If you'd rather cook in manual mode, press the temperature button and then dial in your desired temperature on the digital display. Then press the timer button to choose your cooking time, confirm your choice and then sit back while the Airfryer XXL goes to work. It's intuitive and very easy — you'll figure it out in no time.
One issue I did encounter was finding cookware that was the right size and shape to fit into the cooking basket. When using the Airfryer XXL to prepare things like brownies and quiches, some of the baking dishes in my kitchen cupboards were just a little too big. I always found something that would fit, but it often took a little bit of rummaging in the back of the cupboard first.
Philips does offer a range of accessories for this product so that you'll always have the right-size dishes on hand. These include the Breakfast Kit ($59.95) and the Baking Master Kit ($49.95), so you'll be looking at a decent chunk of extra cash on top of the several-hundred you've already paid for the air fryer. Ideally, I'd like to see those accessories priced at a more affordable level — but there are plenty of cheap air fryer accessories on eBay that I plan to try out instead.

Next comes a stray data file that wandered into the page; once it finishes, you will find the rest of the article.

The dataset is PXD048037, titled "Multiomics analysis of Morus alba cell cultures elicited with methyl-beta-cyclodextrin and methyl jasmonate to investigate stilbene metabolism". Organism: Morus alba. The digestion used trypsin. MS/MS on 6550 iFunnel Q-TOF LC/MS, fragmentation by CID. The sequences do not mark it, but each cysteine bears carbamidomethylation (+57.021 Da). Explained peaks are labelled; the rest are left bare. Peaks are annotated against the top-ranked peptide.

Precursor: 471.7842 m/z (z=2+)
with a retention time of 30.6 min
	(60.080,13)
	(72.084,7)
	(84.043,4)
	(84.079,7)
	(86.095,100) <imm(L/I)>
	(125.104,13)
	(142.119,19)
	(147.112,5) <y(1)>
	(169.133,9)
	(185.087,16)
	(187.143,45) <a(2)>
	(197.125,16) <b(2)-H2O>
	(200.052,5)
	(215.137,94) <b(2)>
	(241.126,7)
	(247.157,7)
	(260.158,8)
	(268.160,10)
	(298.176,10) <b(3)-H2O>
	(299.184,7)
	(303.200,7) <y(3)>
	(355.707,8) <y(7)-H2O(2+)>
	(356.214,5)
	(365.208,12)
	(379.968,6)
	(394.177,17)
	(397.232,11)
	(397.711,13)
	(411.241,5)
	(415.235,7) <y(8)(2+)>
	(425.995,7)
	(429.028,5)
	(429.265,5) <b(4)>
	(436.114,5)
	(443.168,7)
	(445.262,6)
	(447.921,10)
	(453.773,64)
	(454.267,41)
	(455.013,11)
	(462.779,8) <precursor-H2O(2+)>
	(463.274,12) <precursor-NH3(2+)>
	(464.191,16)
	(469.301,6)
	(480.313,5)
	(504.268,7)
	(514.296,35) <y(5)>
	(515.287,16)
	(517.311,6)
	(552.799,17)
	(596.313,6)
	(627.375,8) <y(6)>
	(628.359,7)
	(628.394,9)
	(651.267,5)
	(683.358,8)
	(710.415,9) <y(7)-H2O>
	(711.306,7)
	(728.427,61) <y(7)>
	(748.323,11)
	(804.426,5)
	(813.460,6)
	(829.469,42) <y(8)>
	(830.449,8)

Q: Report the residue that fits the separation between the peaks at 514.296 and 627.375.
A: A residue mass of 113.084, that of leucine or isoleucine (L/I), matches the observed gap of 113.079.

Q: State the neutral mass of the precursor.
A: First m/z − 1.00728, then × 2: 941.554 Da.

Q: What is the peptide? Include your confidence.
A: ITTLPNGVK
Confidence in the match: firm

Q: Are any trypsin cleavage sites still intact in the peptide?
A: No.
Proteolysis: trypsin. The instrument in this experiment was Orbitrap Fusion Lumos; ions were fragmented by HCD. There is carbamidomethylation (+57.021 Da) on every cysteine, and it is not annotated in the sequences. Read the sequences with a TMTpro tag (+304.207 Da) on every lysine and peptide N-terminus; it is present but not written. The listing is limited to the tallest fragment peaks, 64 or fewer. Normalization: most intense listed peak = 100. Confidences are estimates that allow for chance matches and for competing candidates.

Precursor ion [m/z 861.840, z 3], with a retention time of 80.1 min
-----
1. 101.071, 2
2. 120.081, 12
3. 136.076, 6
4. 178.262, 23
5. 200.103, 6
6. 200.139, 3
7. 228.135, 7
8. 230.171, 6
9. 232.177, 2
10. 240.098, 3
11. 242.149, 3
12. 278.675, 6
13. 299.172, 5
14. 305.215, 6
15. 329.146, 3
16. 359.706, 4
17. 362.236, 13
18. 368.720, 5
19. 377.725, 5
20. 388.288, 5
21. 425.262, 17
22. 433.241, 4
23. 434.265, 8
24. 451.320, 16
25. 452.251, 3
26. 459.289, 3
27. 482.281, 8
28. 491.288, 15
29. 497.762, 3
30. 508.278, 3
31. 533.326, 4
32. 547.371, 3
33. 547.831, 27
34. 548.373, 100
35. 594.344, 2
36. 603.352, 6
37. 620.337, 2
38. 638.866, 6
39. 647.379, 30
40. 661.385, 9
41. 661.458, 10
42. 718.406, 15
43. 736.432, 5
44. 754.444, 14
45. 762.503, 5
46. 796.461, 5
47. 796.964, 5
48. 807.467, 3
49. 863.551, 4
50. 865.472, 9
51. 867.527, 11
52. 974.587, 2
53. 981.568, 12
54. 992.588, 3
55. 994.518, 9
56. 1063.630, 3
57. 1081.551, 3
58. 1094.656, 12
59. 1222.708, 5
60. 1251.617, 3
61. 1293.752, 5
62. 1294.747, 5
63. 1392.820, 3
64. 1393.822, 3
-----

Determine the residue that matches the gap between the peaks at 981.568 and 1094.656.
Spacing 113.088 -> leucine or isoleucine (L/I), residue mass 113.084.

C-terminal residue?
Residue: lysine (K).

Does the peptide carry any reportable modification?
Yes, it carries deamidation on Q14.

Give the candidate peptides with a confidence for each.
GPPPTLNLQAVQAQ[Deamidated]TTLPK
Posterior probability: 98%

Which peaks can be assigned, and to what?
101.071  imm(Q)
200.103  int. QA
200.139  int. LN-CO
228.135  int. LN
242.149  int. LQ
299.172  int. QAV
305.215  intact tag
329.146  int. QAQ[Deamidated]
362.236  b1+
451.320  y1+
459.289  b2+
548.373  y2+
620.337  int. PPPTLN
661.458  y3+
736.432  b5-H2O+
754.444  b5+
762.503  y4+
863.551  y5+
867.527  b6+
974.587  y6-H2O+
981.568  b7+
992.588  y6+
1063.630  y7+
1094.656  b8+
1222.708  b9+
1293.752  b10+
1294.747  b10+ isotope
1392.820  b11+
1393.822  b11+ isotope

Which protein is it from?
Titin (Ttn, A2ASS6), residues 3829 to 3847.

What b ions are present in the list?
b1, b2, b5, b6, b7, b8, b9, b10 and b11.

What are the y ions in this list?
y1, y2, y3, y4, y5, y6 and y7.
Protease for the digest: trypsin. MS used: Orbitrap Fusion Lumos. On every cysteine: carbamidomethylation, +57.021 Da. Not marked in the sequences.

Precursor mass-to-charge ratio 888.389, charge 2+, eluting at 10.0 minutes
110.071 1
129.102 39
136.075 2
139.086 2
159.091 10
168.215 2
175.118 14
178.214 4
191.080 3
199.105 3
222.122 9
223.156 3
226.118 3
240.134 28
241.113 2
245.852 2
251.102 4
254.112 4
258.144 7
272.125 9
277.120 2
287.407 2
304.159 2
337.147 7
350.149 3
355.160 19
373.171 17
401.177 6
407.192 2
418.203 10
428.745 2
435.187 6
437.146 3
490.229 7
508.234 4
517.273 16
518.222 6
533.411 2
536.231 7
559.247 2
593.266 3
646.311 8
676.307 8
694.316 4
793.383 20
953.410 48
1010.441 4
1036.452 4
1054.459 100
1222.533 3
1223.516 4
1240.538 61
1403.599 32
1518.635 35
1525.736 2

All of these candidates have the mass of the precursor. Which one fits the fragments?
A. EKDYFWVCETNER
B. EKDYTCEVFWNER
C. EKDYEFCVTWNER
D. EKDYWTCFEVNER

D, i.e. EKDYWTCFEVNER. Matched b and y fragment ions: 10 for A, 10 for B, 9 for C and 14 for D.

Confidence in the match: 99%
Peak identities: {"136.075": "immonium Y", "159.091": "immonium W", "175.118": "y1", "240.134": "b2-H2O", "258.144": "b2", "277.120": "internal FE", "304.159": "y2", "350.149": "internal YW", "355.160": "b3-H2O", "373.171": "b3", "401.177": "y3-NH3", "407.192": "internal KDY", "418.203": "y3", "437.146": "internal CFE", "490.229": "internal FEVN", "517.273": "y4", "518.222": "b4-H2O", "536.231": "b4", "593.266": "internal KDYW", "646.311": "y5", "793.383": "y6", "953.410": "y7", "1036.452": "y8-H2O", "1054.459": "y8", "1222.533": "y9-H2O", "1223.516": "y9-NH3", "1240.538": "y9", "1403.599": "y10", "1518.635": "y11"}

I should say upfront that I've always been a bit of an air fryer sceptic. My basic concern has always been that I don't usually make that much fried food at home, so what would an air fryer do other than take up space in my kitchen? Despite the fact that this model has picked up plenty of positive customer reviews, I wasn't really sure what to expect from the Airfryer XXL.
The good news is that I came away pleasantly surprised. I've cooked a wide range of dishes in this air fryer — much more than just fried and frozen food — and it's proven itself to be a pretty versatile performer. From French fries and quiche to brownies and even a whole chicken, it's delivered impressive results across a range of savoury and even sweet dishes (more on this in a minute).